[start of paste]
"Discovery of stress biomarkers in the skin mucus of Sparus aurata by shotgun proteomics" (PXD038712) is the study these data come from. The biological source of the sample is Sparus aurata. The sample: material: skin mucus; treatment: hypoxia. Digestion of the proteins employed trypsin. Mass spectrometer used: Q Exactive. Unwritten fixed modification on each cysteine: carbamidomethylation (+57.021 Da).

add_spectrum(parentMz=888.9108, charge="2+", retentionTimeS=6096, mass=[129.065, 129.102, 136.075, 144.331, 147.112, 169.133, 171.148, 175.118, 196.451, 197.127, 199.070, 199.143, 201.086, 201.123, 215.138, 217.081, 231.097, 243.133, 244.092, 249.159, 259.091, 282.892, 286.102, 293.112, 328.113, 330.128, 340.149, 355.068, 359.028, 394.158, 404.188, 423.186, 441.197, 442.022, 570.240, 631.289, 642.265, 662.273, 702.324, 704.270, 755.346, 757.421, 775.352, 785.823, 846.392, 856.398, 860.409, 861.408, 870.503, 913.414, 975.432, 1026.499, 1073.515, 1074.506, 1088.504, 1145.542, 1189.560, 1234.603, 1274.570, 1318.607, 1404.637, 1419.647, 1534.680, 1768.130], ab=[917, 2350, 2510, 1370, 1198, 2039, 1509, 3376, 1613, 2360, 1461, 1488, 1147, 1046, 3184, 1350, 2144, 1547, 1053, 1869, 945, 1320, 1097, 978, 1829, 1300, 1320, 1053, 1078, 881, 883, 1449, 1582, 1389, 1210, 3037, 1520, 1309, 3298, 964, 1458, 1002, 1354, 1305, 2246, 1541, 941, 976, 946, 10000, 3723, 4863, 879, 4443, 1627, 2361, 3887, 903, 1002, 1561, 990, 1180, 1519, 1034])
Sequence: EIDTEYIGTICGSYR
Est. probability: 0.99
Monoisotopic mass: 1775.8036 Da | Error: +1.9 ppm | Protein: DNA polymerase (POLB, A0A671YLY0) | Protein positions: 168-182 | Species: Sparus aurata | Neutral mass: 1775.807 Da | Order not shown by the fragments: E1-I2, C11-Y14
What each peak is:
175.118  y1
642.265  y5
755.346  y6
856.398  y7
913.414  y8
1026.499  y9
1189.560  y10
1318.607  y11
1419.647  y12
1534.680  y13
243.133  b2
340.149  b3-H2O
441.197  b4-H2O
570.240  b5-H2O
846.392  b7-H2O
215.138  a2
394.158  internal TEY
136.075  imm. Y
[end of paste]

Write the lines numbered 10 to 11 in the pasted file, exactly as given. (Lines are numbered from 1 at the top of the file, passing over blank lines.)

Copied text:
856.398  y7
913.414  y8